More High-Mileage Cars Available To U.S. Buyers

A new wave of high-mileage cars is making its way to the U.S. market. Full-size cars that routinely get 40, even 50, miles per gallon on the highway have been on sale for years in Europe.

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A new wave of high-mileage cars is making its way to the U.S. market. Cars that get up to 50 mile a gallon have already been on sale in Europe and elsewhere for years. High mileage versions of cars we already know, like the Ford Focus and the Volkswagen Passat.

Reporter Steve Tripoli went to find out why it has taken these cars so long to make it to American showrooms.

STEVE TRIPOLI, BYLINE: A one-time drag strip in rural Connecticut is now Consumer Reports magazine's Auto Test Center. On a bright, chilly day, head auto tester Jake Fisher is putting a luxurious Audi A7 through its paces.

JAKE FISHER: Have to hold on for a little bit here and we'll go. Or we take a car safely up to the maximum cornering.

(SOUNDBITE OF CAR SCREECHING)

TRIPOLI: Fisher says this diesel version of the A7 is getting about 30 miles a gallon overall, impressive for its class.

FISHER: This is a big car, this is a heavy car, and it's giving fuel economy basically that you get in a Chevy Cruze, a small car.

TRIPOLI: Consumer Reports' garage is full of high-mileage cars to test. A hybrid Honda Accord, a Ford C-Max plug-in, a VW Jetta that combines hybrid power and turbocharging, plus and a BMW 3-series with a small diesel engine.

They're all new to American buyers, but about half the cars in this garage have been available elsewhere for some time. Why haven't domestic buyers seen them?

PHIL GOTT: They don't sell, bottom line.

TRIPOLI: Phil Gott is an industry analyst with IHS Automotive. Gott says Americans often say they want high mileage. But they also want more performance.

GOTT: So, the consumer, they would really like their cake and eat it too.

TRIPOLI: Europe's models often feature engines that shut down at stoplights, sleek aerodynamics, and high-mileage tires as well as advanced engines. When Americans see that price tag, mileage often takes a back seat. So carmakers hold back on bringing them here.

But that's changing. Phil Gott, Consumer Reports' Jake Fisher and carmakers themselves say buyers are choosing differently with gas prices in today's $3.50 to $4 range. In Europe, gas and diesel prices running from $7 to $9 a gallon made high-mileage options attractive long ago.

The equation's changing here for two reasons, says Volkswagen of America's Doug Skorupski.

DOUG SKORUPSKI: One, the U.S. customer is asking for higher-mileage vehicles, and that's partly due to the increased fuel prices that we have, and also just as importantly, is the greenhouse gas emission regulations and CAFE requirements that we have to comply with.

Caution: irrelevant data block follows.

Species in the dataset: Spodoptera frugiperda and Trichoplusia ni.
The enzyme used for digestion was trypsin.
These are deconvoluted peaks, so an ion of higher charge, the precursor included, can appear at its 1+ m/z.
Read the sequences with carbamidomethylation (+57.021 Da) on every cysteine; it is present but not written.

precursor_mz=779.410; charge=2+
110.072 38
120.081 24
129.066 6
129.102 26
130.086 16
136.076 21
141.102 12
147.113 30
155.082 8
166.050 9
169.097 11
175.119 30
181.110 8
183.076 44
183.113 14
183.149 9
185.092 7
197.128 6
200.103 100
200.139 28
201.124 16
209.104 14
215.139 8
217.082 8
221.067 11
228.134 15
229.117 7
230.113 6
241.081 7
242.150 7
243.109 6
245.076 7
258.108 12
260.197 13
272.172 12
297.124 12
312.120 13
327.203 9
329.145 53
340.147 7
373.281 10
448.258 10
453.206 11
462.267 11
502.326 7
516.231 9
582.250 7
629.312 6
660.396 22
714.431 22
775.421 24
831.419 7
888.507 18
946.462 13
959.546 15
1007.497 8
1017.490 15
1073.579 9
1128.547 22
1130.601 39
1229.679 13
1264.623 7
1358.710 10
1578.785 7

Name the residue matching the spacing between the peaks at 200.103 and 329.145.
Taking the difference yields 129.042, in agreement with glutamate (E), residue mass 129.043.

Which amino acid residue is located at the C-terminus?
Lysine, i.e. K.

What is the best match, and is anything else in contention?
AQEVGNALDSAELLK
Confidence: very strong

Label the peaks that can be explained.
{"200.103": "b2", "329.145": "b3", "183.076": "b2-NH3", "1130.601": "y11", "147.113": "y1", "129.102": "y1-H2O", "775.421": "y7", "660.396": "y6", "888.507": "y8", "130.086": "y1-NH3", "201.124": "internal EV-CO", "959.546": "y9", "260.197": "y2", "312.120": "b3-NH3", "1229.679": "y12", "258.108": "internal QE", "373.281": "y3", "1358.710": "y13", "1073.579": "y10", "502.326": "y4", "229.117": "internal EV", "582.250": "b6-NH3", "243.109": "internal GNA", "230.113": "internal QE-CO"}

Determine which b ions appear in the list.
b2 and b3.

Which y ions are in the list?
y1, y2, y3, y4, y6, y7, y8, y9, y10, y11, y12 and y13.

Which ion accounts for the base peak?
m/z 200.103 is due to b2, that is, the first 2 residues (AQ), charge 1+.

TRIPOLI: Rising environmental concerns reflected in the Environmental Protection Agency's CAFE mileage standards are driving change and becoming as much a factor as cost savings for some buyers.

Industry analyst Phil Gott says if the government is serious about the CAFE goals of cutting pollution and oil consumption, mandating higher-mileage cars alone won't do the job.

GOTT: You know, one of the things that we keep saying is one of the simplest things to do to get people to become more fuel conscious, in both their driving habits as well as their choices of vehicles, is to raise the price of fuel through fuel taxes.

TRIPOLI: Proposals to raise fuel taxes have come from across the political spectrum, but none have garnered enough support.

A final factor fueling America's move toward mileage is diesel engines. In Europe, more than half of all new cars sold have them. In the U.S., it's less than 5 percent.

The reasons are complicated. Diesel fuel costs less in Europe than gas but costs more here. A diesel can offset that extra cost through better mileage and environmentally, some diesels can be better at reducing greenhouse gas pollution.

Now more diesels are meeting the EPA's pollution rules. And that, says Jeff Breneman of the U.S. Coalition for Advanced Diesel Cars, means more carmakers can start bringing in diesels to meet their EPA mileage mandates.

JEFF BRENEMAN: So, most of the automotive forecasters are predicting that the diesel market share in the U.S. is going to continue to rise, most think to about 10 percent by 2020.

TRIPOLI: Some models top that already. Volkswagen says fully 30 percent of U.S. buyers for its large Passat sedan are choosing diesel. That shouldn't come as a surprise, since Consumer Reports tests show the Passat's four-cylinder diesel getting 50 miles a gallon on the highway.

For NPR News, I'm Steve Tripoli.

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